particular, there are no corrections necessary for the ¬rst order operators, which

where completely classi¬ed by [Fegan, 76]. Nevertheless, the concrete formu-

las for the operators (¬rst of all for the curvature terms) are rarely available.

Another disadvantage of this approach is that we have no information on the

operators which vanish on the conformally ¬‚at manifolds, even we do not know

how far the extension of a given operator to the whole category is determined.

The description of all linear natural operators on the conformally ¬‚at mani-

folds is based on the general ideas as presented at the begining of this section.

This means we have to ¬nd the morphisms of g-modules W — ’ (Tn V )— , where

∞

g is the algebra of formal vector ¬elds on Rn with ¬‚ows consisting of conformal

morphisms. One can show that g = o(n + 1, 1), the pseudo-orthogonal algebra,

with grading g = g’1 • g0 • g1 = Rn • co(n, R) • Rn— . The lemmas 34.5 and 34.6

remain true and we see that (Tn V )— is the so called generalized Verma module

∞

corresponding to the representation of CO(n, R) on V . Each homomorphism

W — ’ (Tn V )— extends to a homomorphism of the generalized Verma modules

∞

(Tn W )— ’ (Tn V )— and so we have to classify all morphisms of generalized

∞ ∞

Verma modules. These were described in [Boe, Collingwood, 85a, 85b]. In par-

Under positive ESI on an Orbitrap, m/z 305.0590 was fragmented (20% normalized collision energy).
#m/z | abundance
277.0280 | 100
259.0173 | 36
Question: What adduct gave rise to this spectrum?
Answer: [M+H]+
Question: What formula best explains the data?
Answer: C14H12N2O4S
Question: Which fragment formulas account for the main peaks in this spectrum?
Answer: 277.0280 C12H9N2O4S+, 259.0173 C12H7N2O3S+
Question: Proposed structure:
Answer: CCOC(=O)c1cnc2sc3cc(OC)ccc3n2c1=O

ticular, if we start with usual functions (i.e. with conformal weight zero), then

all conformally invariant operators which form a ˜connected pattern™ involving

the functions are drawn in 33.18. (The latter means that there are no more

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Remarks 295

operators having one of the bundles indicated on the diagram as the source or

target.) A very interesting point is a general principal coming from the repre-

sentation theory (the so called Jantzen-Zuzkermann functors) which asserts that

once we have got such a ˜connected pattern™ all other ones are obtained by a

general procedure. Unfortunately this ˜translation procedure™ is not of a clear

geometric character and so we cannot get the formulas for the corresponding

operators in this way, cf. [Baston, 90]. The general theory mentioned above

implies that all the operators from the diagram in 33.18 admit the extension to

the whole category of conformal manifolds, except the longest arrow „¦0 ’ „¦m .

By the ˜translation procedure™, the same is ensured for all such patterns, but

the question whether there is an extension for the exceptional ˜long arrows™ is

not solved in general. Some of them do extend, but there are counter examples

of operators which do not admit any extension, see [Branson, 89], [Graham, to

appear].

Another more direct approach is used by [Branson, 85, 89] and others. They

write down a concrete general formula in terms of the Riemannian invariants

and they study the action of the conformal rescaling of the metric. Since it is

su¬cient to study the in¬nitesimal condition on the invariance with respect to